Her actual use was about 3 mwh, yielding a surplus of about 2 mwh over the year. Rock on! Pasadena Water & Power won't actually write a check for the balance, but are carrying it forward indefinitely. Eventually, I suppose, they will figure out a way for her to cash in. I figure that someday she will be able to buy an electric car, and the extra production (plus the surplus stashed away in her utility bill) will go toward charging it.
Before installing the panels, she had whittled her electricity usage from about 32 kwh a day down to about 13. I thought it would be interesting to see the how things look now.
I decided to invert the Y-axis to represent net energy balance from the homeowner's point of view. Negative numbers represent net consumption, positive numbers are net production. The green region indicates the interval since the panels were installed. PWD bills on a bi-monthly basis, so unfortunately there are not very many data points.
The panels were installed in the middle of a billing period, so the first data point lifts away from the prior trend, and settles on a new trend. The third point in the green region -- the one that dips back into the negative -- is the middle of winter. Production was lowest, and my mom was running a space heater at her desk to keep her feet warm.
But that's just my personal preference. Others may feel differently. However, there is another very simple economic reason why tax breaks are a stupid way of encouraging businesses, especially new industries. As Todd Woody writes, if you give a generous tax break to a small company, it often doesn't have the income to take advantage of the incentive. So, it has to form a tax equity partnership with another company that can use the tax break. With the credit markets screwed up, and Wall Street burning equity like books at Bebelplatz, it's gotten pretty damn hard to put together tax equity partnerships. Not to mention that if you are big company taking large losses, your writeoffs probably provide all the tax relief you need.
Under good conditions, the senior partner in the tax equity partnership often stands to gain a lot more than the junior partner, and the incentives end up helping the wrong people. Under current conditions, few companies are lucky enough to actually need a tax equity partnership with a scrappy little solar company with big plans. End result: a lot of those tax breaks are worthless to the people they are intended to help. Worse still, the more urgently the help is needed (like when the economy stinks), the more useless the tax breaks become.
So, enough with the tax breaks. They are stupid. If the government wants to help establish a new industry, as it did with semiconductors, the internet, and electricity, there are much more sensible options. For example :
- Invest directly, especially in R&D.
- Establish public trust funds to take equity positions in promising companies.
- Agree to buy the product at a predictable price.
The array produces between one and three kilowatt-hours for every hour of sunlight, so for today's half-day of production, we've generated 13 kwh.
Here's the read-out on the inverter :
Sadly, I don't have a way of getting the data out of the inverter yet. Once I add the RS-232 module, I'll have have more interesting things to say about our system. I'll post some pictures of the array itself once we've passed inspection.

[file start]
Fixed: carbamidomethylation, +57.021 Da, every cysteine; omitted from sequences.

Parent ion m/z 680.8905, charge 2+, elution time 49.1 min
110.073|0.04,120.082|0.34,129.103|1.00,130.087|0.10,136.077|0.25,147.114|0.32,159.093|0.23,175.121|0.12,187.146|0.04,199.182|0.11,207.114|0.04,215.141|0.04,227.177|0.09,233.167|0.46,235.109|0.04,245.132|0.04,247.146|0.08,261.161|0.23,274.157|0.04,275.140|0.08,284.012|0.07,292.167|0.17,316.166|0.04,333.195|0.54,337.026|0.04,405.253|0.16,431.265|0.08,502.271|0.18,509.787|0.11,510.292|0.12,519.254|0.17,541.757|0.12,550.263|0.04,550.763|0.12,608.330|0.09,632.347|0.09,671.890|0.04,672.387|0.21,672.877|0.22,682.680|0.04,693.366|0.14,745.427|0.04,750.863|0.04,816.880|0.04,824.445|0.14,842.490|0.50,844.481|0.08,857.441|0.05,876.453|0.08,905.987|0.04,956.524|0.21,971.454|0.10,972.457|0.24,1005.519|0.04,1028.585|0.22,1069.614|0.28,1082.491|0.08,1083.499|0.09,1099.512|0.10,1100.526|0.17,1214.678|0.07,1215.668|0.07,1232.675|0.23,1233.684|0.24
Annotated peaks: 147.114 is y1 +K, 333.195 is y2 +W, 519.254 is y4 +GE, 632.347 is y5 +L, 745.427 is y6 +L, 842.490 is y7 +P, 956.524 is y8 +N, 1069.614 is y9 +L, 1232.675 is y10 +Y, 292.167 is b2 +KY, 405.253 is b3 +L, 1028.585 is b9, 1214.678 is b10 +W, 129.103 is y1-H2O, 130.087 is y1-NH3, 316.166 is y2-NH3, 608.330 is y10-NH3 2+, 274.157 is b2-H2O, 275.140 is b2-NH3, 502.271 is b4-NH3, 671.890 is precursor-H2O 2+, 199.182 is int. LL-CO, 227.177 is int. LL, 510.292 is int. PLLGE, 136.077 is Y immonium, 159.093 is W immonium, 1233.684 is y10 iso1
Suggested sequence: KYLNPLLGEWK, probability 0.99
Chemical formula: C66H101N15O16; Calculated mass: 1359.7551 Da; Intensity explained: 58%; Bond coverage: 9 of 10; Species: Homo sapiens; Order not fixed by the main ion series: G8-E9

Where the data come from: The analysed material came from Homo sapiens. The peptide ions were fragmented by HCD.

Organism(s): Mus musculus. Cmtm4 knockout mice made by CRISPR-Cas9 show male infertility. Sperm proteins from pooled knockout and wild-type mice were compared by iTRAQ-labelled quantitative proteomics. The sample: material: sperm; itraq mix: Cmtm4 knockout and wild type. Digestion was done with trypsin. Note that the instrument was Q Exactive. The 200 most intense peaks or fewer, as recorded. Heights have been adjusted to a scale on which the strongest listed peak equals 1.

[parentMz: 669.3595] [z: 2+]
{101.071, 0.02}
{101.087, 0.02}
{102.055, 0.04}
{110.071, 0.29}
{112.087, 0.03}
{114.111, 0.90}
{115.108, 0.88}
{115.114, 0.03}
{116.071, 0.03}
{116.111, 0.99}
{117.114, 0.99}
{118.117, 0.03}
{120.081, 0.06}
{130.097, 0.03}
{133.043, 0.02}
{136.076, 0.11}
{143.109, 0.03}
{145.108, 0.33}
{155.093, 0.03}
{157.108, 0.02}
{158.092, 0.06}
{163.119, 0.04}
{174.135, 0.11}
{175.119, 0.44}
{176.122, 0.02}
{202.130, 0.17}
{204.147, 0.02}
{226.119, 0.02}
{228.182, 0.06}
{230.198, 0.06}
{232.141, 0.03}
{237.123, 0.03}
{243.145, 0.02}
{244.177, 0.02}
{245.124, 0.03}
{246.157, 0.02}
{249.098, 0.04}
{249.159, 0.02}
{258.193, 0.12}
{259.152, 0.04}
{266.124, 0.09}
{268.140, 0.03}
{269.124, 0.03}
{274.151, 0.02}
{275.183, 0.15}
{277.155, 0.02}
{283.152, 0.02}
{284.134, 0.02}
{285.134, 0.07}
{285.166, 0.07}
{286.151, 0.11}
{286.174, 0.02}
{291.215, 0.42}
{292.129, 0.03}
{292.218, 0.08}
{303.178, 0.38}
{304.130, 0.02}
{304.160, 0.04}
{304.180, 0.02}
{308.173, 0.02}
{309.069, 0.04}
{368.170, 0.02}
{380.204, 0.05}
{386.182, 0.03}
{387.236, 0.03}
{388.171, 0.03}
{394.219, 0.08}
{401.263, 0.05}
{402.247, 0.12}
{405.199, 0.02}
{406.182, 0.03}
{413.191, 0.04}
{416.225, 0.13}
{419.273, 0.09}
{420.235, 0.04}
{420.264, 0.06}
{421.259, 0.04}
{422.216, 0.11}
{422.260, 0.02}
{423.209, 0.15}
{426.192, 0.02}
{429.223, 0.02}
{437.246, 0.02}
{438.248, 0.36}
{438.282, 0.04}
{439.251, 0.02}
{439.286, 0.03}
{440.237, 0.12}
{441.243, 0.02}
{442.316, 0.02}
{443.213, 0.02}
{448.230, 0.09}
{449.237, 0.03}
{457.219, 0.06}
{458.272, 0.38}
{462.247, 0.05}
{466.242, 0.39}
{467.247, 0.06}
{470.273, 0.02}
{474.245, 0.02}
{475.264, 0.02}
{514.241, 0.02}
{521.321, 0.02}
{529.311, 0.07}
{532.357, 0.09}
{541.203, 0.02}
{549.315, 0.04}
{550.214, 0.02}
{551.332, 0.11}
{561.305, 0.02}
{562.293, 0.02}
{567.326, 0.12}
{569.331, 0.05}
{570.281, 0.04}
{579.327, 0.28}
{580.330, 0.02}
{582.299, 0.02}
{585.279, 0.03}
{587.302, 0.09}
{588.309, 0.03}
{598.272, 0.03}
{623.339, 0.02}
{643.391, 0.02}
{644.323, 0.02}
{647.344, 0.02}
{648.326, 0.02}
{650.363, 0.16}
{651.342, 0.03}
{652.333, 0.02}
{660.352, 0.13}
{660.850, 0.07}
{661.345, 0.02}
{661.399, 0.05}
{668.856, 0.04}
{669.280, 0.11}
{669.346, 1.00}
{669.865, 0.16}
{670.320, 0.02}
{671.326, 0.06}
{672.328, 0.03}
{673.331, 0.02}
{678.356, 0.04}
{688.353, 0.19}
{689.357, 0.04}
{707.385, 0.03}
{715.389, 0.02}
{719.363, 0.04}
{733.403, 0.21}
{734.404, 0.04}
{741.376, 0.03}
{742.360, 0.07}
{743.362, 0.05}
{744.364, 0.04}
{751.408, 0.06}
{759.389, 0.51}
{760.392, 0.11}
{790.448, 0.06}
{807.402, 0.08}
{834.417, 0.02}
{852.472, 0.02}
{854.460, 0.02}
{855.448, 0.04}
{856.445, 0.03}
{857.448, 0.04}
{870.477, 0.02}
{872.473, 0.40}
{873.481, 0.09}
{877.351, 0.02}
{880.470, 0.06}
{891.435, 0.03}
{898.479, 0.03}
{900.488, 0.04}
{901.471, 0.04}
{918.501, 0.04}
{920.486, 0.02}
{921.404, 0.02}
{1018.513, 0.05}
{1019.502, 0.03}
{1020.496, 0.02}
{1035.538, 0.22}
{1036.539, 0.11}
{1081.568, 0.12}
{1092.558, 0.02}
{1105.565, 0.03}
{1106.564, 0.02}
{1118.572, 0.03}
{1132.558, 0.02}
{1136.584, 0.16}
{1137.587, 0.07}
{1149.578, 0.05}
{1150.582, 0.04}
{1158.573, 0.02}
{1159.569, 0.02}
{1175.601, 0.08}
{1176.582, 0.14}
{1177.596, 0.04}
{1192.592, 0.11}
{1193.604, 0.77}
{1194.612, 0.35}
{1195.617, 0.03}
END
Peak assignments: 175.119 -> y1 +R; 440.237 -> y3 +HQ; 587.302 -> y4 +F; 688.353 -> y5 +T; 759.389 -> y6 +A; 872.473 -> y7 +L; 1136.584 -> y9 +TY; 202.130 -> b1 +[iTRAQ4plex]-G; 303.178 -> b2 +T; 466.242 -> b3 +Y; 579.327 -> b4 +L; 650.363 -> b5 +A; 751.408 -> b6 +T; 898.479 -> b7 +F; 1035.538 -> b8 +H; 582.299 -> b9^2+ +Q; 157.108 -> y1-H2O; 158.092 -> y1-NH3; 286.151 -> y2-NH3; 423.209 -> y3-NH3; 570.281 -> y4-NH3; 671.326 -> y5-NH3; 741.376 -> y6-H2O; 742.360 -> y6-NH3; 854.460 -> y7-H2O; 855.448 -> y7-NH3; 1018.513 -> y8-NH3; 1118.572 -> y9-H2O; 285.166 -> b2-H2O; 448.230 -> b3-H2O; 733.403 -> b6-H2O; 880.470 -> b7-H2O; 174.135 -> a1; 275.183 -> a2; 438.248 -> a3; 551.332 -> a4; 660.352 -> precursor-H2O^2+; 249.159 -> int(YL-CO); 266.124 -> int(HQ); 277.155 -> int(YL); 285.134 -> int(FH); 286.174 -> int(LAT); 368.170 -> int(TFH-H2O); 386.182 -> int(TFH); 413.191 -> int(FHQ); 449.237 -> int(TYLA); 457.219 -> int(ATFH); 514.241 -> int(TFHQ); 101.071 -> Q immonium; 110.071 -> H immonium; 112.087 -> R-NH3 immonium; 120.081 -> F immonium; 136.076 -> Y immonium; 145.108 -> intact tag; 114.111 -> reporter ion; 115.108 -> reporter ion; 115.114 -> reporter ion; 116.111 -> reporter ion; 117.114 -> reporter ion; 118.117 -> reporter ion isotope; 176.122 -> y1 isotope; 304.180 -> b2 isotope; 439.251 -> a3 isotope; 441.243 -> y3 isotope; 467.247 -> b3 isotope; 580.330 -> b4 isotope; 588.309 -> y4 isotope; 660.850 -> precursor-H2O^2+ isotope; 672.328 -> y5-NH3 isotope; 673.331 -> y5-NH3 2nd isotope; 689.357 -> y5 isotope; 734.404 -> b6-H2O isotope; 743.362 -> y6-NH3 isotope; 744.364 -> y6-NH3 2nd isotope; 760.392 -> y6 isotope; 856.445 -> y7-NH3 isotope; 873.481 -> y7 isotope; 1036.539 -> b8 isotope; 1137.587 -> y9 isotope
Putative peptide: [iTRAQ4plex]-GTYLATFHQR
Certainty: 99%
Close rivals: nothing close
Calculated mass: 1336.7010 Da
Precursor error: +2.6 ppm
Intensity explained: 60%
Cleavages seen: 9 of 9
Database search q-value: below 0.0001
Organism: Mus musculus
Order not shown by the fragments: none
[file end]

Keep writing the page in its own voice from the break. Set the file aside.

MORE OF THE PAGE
The Sunny Boy inverter has an interesting user interface. There aren't any buttons -- you interact with the display by knocking on the front panel with your knuckle.
- 14 SunPower 230 watt panels
- One SMA Sunny Boy 3000 inverter
- A second digital utility meter
- AC and DC disconnects with lockout-tagout switches.
Here is the equipment after delivery and upacking :
We were supposed to get a Sunny Beam monitoring station, but evidently there are some issues with buggy firmware, so they won't be available until September (more about that later).
So far, roof has been preped, the mounting rails are installed, the conduits are bolted in place, the DC wires are pulled, and the inverter has been bolted down. All that's left is to hang the panels, do the AC wiring, and get the inspection.
The installer crew was supposed to finish that on Friday, but evidently they decided to take the day off. The project manager at EE Solar pitched a fit. Nick, the crew boss, called on Friday to say he was really sorry. I told him that his schedule is his business, but if he can't come when he promised, he ought to let us know. On Moday, I'll ask him to run some extra conduit for ethernet to make amends.
So, if you live in the city, then you really need to listen to your doctor if she tells you to lower your LDL/HDL levels.
Anyway, I suppose PG&E is moving in the right direction by building the world's largest solar plant in Southern California -- a 6000 acre, half-gigawatt solar thermal plant in the Mojave desert. PG&E has contracted Solel, and Israeli company specializing in solar energy, to build the plant. There are already nine solar thermal plants operating in the Mojave desert, totaling 354 megawatts in capacity. When the new plant comes online, Mojave will have nearly a gigawatt of solar thermal generating capacity.
According to LADWP, the city's peak demand is 5.7 gigawatts, and a little more than half of that demand, or about 2.97 gigawatts, is met by burning coal. Assuming LADWP substitutes the new solar thermal capacity for coal capacity, LADWP could reduce its utilization of coal generating capacity, and thus emissions from coal, by about 18%. That's a significant chunk, but not nearly good enough.